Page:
His restaurants were his first love, and where he is still happiest working. He has been spending more time working at his restaurants, which means he's still been working hard — just not in the spotlight. His fans who miss him can at least be assured that the chef is happy doing what he loves. "What really makes my clock go is still the restaurants," Lagasse told GQ in 2016. "I love people, I love being with my staff, I love learning together, I love making people happy with food, with wine, with service."

He's busy overhauling NOLA

Lagasse opened NOLA in 1992, and it's been one of his most popular restaurants. His connection with New Orleans is undeniable, and in July 2017 The New Orleans Advocate announced it was getting a makeover. The restaurant was due to close for five weeks while it got extensive renovations, both in the physical restaurant and on the menu. How extensive? Insanely extensive. Among the plans were turning the entire first floor into a massive bar.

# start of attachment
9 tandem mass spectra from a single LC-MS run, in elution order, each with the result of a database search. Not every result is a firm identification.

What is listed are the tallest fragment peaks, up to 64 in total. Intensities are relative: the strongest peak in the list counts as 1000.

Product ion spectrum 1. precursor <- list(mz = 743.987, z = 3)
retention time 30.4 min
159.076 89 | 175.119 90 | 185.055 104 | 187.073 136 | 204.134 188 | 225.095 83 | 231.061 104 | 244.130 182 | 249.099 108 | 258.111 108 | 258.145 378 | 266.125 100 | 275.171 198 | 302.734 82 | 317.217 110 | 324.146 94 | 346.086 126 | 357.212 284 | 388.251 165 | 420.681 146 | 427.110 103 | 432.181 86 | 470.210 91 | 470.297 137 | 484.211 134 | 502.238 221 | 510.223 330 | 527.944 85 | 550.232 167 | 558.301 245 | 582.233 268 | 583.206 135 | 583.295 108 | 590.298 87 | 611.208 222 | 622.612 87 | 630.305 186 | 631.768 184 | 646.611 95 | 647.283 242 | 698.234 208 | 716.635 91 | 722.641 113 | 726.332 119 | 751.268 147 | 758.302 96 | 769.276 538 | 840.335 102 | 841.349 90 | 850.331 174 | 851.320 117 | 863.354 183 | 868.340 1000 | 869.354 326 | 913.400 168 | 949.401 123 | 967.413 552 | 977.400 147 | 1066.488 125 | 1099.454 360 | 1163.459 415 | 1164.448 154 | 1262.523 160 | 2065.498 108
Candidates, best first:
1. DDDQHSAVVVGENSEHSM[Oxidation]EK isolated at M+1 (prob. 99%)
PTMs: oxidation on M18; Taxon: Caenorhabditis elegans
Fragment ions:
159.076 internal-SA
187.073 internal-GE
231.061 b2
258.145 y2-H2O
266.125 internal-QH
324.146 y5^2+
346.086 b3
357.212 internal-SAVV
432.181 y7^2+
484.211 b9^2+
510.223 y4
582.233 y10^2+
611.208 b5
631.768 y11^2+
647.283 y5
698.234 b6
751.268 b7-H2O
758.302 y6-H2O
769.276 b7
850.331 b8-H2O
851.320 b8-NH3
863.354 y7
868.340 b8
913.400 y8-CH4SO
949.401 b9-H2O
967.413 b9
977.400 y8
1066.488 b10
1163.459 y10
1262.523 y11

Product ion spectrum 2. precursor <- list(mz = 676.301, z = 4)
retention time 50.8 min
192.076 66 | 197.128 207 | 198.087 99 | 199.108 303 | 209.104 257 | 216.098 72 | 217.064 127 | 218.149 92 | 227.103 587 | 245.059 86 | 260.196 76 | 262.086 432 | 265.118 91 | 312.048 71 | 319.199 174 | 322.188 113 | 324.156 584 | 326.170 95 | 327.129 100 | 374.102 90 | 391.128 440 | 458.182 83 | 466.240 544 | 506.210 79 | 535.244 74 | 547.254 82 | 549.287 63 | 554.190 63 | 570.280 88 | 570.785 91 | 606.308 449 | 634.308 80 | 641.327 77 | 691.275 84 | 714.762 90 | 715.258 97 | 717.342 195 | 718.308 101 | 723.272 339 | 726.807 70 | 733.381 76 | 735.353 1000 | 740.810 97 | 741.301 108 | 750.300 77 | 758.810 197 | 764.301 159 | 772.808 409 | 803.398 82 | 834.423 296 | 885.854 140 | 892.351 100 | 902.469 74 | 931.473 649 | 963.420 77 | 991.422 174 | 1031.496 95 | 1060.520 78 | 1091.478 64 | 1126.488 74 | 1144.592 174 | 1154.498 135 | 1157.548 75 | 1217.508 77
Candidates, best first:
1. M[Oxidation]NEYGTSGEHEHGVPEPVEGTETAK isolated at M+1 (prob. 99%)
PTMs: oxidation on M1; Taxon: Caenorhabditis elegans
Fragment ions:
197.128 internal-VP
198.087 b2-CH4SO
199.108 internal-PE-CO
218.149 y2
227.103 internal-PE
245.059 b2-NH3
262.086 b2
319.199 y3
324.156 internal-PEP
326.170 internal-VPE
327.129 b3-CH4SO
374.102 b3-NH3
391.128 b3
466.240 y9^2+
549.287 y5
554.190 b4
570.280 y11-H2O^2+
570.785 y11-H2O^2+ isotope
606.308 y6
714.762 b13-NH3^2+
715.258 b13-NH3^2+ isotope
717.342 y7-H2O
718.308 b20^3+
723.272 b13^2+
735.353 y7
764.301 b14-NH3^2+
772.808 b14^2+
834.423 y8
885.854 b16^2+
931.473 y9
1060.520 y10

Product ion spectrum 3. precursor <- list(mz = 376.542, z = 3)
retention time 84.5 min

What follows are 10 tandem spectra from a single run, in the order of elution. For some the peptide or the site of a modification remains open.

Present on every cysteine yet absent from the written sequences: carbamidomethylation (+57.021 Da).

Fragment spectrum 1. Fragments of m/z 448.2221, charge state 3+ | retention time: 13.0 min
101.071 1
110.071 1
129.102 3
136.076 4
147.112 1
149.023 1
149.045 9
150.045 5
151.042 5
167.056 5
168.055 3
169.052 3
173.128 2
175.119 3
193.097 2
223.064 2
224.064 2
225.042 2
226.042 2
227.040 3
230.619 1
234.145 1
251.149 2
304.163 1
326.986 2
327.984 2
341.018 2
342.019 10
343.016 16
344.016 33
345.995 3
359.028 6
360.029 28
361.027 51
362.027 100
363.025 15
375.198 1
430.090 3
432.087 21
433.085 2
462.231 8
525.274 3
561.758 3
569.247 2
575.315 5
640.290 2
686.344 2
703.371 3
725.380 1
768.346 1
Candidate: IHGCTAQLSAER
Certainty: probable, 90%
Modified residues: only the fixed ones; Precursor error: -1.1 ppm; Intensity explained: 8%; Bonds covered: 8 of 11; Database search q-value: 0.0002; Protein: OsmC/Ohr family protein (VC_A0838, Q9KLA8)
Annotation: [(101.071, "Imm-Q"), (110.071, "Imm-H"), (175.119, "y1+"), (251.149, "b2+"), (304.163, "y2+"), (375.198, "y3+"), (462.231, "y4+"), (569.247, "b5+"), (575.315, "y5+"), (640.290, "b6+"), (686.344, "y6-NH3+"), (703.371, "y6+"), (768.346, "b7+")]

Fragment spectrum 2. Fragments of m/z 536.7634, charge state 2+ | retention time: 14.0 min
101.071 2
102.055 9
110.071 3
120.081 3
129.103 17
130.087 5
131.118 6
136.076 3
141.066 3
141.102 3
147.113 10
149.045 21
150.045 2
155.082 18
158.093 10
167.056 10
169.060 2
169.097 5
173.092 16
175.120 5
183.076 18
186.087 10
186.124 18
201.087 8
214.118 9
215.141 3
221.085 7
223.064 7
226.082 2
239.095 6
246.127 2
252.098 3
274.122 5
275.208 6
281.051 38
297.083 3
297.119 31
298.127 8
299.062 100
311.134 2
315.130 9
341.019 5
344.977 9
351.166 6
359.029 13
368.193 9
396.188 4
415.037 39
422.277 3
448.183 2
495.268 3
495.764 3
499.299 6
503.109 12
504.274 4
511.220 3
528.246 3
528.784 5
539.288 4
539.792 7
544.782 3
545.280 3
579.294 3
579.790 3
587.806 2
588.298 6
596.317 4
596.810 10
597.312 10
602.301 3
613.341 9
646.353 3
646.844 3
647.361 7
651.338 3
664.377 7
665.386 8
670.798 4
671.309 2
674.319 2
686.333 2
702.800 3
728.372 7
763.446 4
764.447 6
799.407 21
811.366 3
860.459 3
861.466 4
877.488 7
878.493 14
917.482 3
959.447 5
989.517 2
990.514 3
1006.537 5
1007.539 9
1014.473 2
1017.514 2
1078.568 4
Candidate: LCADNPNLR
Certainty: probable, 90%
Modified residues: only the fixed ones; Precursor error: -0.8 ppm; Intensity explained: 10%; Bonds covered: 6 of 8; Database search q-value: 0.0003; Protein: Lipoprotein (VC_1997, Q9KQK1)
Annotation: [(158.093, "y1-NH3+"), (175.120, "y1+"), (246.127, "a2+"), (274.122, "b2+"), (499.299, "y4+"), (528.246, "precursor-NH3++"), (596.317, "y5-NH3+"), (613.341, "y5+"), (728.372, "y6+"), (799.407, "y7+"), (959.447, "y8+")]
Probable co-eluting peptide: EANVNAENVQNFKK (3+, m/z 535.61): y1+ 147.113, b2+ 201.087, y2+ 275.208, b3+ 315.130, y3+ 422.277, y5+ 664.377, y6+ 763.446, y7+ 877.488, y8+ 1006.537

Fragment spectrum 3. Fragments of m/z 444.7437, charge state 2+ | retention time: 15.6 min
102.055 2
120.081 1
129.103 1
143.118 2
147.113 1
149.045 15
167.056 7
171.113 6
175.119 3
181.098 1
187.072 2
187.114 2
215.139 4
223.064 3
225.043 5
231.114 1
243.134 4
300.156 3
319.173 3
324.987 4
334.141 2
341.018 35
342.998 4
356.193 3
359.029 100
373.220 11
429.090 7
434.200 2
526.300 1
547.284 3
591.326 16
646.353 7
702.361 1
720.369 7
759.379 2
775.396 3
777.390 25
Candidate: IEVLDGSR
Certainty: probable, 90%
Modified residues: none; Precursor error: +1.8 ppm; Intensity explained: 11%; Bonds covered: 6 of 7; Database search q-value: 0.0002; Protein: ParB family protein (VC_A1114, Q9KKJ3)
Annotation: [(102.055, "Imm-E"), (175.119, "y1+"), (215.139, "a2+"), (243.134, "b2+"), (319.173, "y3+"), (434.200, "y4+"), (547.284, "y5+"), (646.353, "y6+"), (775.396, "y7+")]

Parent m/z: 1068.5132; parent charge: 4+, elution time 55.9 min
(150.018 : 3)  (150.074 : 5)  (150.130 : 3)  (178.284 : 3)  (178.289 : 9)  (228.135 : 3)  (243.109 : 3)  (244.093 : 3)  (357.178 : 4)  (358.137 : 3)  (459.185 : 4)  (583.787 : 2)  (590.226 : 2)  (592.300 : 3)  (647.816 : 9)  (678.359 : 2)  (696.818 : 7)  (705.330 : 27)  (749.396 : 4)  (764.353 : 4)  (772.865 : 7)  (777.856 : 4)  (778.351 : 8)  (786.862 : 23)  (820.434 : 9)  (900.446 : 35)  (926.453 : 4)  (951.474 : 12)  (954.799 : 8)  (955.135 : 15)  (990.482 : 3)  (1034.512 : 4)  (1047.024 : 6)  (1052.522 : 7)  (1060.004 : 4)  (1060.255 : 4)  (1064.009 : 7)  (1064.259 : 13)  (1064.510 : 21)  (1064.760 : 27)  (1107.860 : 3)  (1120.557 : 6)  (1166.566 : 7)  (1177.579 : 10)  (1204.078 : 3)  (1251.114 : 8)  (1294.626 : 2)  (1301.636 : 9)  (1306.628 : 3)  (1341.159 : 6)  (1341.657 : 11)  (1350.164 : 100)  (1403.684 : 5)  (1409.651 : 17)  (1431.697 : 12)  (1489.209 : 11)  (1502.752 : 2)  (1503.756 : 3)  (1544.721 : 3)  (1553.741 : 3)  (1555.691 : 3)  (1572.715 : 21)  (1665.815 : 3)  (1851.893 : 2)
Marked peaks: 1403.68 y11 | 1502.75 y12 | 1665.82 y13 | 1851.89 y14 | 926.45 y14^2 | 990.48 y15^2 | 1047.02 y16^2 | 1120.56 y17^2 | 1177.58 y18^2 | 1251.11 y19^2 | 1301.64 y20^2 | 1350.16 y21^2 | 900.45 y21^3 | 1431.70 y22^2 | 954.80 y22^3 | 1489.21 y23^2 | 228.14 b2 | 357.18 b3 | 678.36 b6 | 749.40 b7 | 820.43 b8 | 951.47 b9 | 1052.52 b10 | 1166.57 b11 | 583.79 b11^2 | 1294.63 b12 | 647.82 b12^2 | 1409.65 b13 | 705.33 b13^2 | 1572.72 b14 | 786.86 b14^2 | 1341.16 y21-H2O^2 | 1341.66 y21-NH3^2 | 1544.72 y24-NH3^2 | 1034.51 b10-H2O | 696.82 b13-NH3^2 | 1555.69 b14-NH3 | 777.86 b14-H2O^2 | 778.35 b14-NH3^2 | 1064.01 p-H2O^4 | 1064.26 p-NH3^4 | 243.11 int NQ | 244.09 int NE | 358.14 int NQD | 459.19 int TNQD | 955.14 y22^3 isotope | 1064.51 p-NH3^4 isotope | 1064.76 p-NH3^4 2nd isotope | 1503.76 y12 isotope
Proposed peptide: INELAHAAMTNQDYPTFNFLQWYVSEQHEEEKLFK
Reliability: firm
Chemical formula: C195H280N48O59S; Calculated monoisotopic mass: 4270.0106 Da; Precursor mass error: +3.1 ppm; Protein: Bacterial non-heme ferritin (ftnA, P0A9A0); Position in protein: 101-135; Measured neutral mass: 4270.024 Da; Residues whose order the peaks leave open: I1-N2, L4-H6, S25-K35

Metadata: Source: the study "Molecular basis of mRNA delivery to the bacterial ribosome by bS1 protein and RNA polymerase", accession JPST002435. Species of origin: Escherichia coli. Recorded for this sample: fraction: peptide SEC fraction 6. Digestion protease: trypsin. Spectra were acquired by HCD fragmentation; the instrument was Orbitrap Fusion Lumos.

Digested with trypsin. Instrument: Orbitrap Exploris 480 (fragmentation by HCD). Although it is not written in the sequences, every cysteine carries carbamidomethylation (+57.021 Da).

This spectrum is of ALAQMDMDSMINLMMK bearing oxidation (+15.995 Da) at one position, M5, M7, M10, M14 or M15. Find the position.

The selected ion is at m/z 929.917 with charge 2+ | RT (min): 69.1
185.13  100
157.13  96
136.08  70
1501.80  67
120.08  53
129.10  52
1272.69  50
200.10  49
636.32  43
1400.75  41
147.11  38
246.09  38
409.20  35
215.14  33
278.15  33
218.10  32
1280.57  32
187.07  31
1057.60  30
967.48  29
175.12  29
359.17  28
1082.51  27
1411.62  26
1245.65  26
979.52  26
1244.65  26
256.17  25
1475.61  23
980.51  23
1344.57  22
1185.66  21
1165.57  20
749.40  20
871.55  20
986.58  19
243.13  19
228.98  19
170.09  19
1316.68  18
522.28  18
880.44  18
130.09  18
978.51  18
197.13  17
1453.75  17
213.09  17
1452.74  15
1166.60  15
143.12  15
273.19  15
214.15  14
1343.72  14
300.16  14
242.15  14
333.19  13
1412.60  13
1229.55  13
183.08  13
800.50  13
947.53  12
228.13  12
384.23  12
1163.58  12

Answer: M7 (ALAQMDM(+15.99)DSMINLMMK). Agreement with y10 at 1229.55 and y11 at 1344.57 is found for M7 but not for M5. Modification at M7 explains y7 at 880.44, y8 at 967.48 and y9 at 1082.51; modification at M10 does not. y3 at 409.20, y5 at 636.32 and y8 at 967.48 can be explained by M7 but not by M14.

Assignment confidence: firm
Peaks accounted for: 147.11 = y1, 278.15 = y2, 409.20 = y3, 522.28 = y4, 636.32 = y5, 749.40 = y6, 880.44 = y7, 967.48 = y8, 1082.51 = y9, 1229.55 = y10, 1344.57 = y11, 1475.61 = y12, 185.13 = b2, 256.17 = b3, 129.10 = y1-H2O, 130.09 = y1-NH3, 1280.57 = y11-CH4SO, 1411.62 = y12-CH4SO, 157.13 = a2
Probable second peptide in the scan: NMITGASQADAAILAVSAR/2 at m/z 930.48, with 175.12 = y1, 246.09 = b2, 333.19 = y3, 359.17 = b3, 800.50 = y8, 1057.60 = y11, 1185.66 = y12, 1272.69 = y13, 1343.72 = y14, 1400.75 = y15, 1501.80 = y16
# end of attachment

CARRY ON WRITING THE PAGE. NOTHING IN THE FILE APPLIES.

When The Daily Meal headed back post-renovations, they found it was definitely and completely different. Chef Philip Buccieri headed up the new NOLA, complete with a focus on New Orleans cuisine influenced by evolving and global tastes. Small dishes — and a lot of them — were standard on the menu, along with wood-fired pizzas.

The overhaul came at an appropriate time. NOLA had been a staple in the French Quarter for 25 years, and Lagasse had just had plenty of practice: the renovations came on the heels of a 3-month renovation at Emeril's Fish House in Sands Bethlehem (via The Daily Meal).